Herbalism and Herbalists
Local gem Bellx of Semilla of Ixchel offers full-spectrum reproductive support, herbal wisdom and customized preparations, and herbalism apprenticeships for People of Color in greater Boston. Offerings include an herbal CSA, placenta medicine, and workshops about holistic healing.
Muddy River Herbals is the project of Jenny Hauf and her husband Matt. They grow and wildcraft local, organic herbs for folks in the Boston area, and can be found at the Roslindale and Melrose Farmers Markets. Much of the calendula in my postpartum sitz baths comes from these guys!
While not local to the northeast, La Loba Loca is an incredible herbalist and friend who offers consultations, workshops, skillshares, knowledge shares, and seedlingships.
Clair Moore is a clinically trained herbalist and professional private chef who provides medicinal food preparation services around Boston, especially allergen-free foods for folks with autoimmune diseases or chronic illnesses. She and Amanda of The Willow Witch have also teamed up to create Willow Provisions, a medicinal herbal food supper club.
Herbstalk is a growing community of herbal classes in the Boston area. Based in Somerville, this yearly conference brings together folks from many herbal traditions every June.
Founded by Katja Swift and Ryn Midura, the CommonWealth Center for Holistic Herbalism in Brookline offers classes, apprenticeships and a clinic for low-income folks who seek herbal care.
Tammi Sweet at the Heartstone Center for Earth Essentials teaches an AMAZING anatomy & physiology class for holistically-minded folks who would otherwise shy away from a science-heavy class. She frequently offers free webinars on a variety of topics from allergies and asthma to the endocannabinoid system.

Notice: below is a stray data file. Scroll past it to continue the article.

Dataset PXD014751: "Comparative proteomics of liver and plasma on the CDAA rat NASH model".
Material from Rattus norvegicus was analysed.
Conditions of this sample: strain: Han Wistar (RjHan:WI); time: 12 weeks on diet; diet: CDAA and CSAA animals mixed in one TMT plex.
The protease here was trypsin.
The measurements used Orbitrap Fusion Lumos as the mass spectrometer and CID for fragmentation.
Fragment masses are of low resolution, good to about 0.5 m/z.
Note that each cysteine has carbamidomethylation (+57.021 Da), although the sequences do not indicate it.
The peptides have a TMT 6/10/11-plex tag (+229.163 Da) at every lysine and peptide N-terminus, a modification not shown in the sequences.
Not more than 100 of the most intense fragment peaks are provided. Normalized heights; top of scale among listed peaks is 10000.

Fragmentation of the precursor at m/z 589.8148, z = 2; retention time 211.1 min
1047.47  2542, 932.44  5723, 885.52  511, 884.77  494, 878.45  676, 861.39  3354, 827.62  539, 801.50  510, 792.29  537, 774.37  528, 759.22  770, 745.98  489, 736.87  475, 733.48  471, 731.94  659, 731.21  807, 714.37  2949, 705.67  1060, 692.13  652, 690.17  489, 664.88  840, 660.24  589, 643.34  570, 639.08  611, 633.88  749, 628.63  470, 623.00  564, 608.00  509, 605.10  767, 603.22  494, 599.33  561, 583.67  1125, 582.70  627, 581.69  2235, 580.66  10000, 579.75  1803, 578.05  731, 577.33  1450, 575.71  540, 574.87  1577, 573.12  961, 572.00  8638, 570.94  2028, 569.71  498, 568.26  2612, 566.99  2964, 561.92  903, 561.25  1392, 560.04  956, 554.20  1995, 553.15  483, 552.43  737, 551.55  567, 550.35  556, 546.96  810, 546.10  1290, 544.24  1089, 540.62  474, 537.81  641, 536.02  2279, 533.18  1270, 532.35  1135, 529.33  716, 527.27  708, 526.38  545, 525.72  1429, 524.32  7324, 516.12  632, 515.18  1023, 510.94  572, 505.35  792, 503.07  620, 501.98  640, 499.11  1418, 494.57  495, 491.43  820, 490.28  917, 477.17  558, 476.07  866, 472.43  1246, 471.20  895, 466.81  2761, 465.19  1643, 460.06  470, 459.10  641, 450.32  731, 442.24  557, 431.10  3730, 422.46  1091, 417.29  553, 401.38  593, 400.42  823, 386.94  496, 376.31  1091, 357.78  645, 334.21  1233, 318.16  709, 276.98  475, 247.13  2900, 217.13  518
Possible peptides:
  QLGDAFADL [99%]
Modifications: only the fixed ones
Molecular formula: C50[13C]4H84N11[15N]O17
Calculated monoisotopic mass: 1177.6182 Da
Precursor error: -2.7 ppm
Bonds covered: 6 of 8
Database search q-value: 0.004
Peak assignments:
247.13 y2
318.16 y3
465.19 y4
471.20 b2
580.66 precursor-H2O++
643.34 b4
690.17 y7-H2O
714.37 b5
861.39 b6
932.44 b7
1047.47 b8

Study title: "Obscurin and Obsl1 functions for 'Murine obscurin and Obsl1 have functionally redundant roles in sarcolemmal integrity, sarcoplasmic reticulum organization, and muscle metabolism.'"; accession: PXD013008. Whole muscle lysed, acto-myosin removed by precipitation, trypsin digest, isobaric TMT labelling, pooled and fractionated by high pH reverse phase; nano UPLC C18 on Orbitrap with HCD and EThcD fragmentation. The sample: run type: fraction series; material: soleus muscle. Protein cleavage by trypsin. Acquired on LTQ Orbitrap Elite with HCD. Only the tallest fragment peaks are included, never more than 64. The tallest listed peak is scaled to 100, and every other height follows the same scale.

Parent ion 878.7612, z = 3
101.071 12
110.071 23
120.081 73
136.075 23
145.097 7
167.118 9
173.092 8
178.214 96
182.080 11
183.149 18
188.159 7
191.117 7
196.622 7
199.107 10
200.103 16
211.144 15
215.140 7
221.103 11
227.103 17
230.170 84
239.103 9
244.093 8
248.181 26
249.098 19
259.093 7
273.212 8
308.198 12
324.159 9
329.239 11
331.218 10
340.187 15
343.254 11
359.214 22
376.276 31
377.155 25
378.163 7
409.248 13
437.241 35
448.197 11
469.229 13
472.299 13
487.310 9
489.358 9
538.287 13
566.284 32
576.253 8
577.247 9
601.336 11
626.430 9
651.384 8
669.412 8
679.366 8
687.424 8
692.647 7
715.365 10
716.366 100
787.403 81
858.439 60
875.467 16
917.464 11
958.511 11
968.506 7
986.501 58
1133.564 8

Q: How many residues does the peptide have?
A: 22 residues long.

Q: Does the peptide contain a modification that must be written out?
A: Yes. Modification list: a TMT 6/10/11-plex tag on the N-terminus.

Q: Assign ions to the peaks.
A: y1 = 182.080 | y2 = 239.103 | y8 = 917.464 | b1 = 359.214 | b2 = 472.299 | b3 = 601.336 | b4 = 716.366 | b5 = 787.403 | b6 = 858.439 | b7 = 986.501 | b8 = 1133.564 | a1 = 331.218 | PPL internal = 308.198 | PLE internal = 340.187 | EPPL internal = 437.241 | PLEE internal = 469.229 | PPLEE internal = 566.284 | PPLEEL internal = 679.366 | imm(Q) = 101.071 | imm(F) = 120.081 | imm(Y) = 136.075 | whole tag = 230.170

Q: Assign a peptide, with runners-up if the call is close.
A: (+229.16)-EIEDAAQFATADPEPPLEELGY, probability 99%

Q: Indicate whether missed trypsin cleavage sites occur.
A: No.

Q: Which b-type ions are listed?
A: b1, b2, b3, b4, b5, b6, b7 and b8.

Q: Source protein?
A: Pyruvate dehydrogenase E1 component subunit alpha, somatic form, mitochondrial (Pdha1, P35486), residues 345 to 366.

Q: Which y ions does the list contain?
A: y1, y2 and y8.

When a clinician was inspired by her patient’s very positive reaction to an anti-inflammatory diet, she decided to run a clinical trial of the Autoimmune Protocol Diet with other sufferers of Inflammatory Bowel Disease (or IBD, including both Crohn’s Disease and ulcerative colitis). While the sample size is small, and more research could always be done on the affect of diet on chronic illness, the results from this trial are absolutely incredible. I hope this initial mini-study will inspire folks who suffer from chronic, autoimmune illnesses to take control of their health and seriously consider the importance of food in both the severity and progression of chronic disease.
Fifteen IBD patients completed a trial with the full Autoimmune Protocol Diet (a few dropped out of the study because dietary change is hard). On average, these people were seriously ill with Crohn’s and ulcerative colitis symptoms for almost 20 years. Seven of these participants were already on immunosuppressive medication because of how severe their symptoms were.
As defined by Dr. Sarah Ballantyne of thepaleomom.com, the Autoimmune Protocol Diet focuses on both inclusions of nutrient dense foods, and exclusion of foods that are inflammatory or can harm the gut (and therefore, harm the body’s normal immune function). While the Internet (and real life, if you’re paying attention) contains hundreds and thousands of “anecdotal” stories (mine included) of folks who’ve turned around their chronic illnesses using a similar diet, this is the first-ever “official” clinical trial to be done using this particular approach. I couldn’t be more thrilled.
For the folks in the IBD study, 73% of participants achieved full clinical remission by 6 weeks, and remained in remission through the maintenance period. One participant who did not achieve full remission did note that their joint pain had resolved. For folks who were sick an average of two decades, seeing a nearly 75% remission rate in six weeks is mind blowing. My greatest hope is that this small clinical trial reaches the consciousness of many allopathic practitioners, so that they can truly educate patients about the alternatives and options for managing all kinds of chronic and autoimmune illnesses.
If you’re local to Boston (or want to meet online), and you’re curious about an herbalist’s approach to chronic autoimmune disease, you can reach out anytime for a consultation.